In the musicological literature that has developed around Schenkerian studies in the past two decades, an extremely lively and productive sector of research has been constituted by the study of conceptions of form and aspects of motivic composition, mostly in an often fully successful attempt to reduce the role played by the presence of theoretical postulates considered overly “abstract” such as the Urlinie and the Ursatz. Scholars have concentrated their attention on various aspects of this fi eld of research. While some have compared Schenker’s theoretical conceptions with Arnold Schoenberg’s analytical ideas, others have attempted to refl ect on the concepts of “motivic parallelism” and “hidden repetition”, developing a series of considerations that have led to a critical rereading of Schenker’s early writings, in which the concept of Urlinie had not yet taken on the status of a component of the Ursatz, representing instead a set of structural melodic lines that belong to the intermediate or external level. Within this sector of research, many analysts have dedicated their attention to the German theoretical tradition, aiming at identifying in the scores of the period in question those aspects that could constitute the bases of a modern concept of form. One of the most signifi cant moments can be traced back to the second half of the eighteenth century, that saw the publication of treatises that discussed phraseological and formal aspects of contemporaneous compositions: the Anfangsgründe zur musikalischen Setzkunst, written by Joseph Riepel between 1752 and 1768, and the three volumes of Heinrich Christoph Koch’s Versuch einer Anleitung zur Composition that appeared between 1782 and 1793. The greater part of the second and the entirety of the third volume of Koch’s Versuch are dedicated to melodic syntax: how musical phrases and segments characterized by various cadences, durations and functions can be united into periods, in order to organize large compositions such as the symphony, the sonata and the concerto. The analysis of the fi rst movement of Haydn’s Quartet op. 33 n. 1, composed in 1781, will be carried out in two distinct phases. While the fi rst phase will be based on the methodology proposed by Schenker in Freie Satz, the second will also make use of some phraseological and formal indications put forward by Koch in his Versuch. The use of the latter’s principles would seem to be particularly effective, not only because it provides a sort of “historicization” of analytical procedures, but also because it allows the harmonic-contrapuntal structure of a piece to be studied giving particular emphasis to its surface motivic aspects and their relations in constructing musical periods. The essential form in which the most important motifs and fi gurations follow one another, which Koch indicates with the term enger Satz, becomes both the principal source of the prolongations identifi able in the score, and the foundation for inquiry on the deep structure of the piece. In this way, analysis can be carried out, at least in part, without the “tyranny” of the Urlinie, while the results bring out the periodisation of musical discourse as described in the treatises of the time.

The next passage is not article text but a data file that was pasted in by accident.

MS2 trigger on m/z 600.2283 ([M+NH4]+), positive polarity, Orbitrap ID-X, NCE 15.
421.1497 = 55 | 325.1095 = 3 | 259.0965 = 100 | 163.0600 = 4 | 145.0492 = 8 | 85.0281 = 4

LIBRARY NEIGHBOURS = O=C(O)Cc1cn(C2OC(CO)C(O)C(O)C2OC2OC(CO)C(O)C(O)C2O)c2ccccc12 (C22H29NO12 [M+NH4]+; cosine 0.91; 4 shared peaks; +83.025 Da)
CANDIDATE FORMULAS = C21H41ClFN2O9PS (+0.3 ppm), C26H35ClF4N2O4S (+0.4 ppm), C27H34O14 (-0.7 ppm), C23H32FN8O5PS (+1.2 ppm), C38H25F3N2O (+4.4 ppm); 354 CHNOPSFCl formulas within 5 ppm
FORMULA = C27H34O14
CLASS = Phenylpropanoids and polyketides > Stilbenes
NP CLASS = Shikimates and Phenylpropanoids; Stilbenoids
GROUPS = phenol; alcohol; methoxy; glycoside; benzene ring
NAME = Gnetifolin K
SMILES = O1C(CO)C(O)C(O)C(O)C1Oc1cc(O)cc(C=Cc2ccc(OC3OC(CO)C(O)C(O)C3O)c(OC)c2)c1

Relazione: Beyond the “tyranny” of the Urlinie. Enger Satz and prolongations in the first movement of Franz Joseph Haydn’s Quartet op. 33 n. 1, Rome, 30 settembre 2011

POZZI, Egidio
2011

Abstract